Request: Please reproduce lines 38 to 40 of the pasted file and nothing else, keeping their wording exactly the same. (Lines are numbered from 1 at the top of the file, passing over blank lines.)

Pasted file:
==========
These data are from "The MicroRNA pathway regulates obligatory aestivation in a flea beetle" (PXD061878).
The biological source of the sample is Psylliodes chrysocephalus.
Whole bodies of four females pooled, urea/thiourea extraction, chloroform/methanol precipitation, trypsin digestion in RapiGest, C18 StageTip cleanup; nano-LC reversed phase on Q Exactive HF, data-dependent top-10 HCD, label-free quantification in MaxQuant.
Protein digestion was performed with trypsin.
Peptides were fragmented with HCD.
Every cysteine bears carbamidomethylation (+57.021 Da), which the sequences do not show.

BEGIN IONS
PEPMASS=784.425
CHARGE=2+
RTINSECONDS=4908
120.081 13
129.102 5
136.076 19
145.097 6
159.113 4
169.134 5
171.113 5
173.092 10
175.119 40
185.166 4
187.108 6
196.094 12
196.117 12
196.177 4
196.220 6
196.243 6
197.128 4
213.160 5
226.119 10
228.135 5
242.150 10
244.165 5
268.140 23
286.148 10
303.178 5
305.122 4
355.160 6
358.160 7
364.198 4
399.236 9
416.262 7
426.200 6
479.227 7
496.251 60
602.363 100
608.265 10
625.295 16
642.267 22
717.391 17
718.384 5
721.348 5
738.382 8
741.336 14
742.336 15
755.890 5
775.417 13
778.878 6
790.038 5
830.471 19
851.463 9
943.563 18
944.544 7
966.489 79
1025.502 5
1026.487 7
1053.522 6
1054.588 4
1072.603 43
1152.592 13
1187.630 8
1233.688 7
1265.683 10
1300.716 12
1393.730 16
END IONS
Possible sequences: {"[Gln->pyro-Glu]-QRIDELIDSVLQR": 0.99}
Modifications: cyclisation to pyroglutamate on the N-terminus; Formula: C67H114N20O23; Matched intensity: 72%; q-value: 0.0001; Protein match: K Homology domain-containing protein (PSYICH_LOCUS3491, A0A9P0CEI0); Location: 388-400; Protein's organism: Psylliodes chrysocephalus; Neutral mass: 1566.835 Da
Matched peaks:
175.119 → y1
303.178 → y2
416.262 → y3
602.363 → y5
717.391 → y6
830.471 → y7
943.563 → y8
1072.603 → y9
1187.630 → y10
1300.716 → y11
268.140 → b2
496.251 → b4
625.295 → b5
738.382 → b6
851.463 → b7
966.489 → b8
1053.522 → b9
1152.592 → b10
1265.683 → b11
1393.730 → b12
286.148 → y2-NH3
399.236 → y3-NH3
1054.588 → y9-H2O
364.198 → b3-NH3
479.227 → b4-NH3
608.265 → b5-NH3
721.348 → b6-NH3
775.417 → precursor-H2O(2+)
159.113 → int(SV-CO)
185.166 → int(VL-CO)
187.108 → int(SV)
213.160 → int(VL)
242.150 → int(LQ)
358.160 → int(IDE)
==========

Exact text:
358.160 7
364.198 4
399.236 9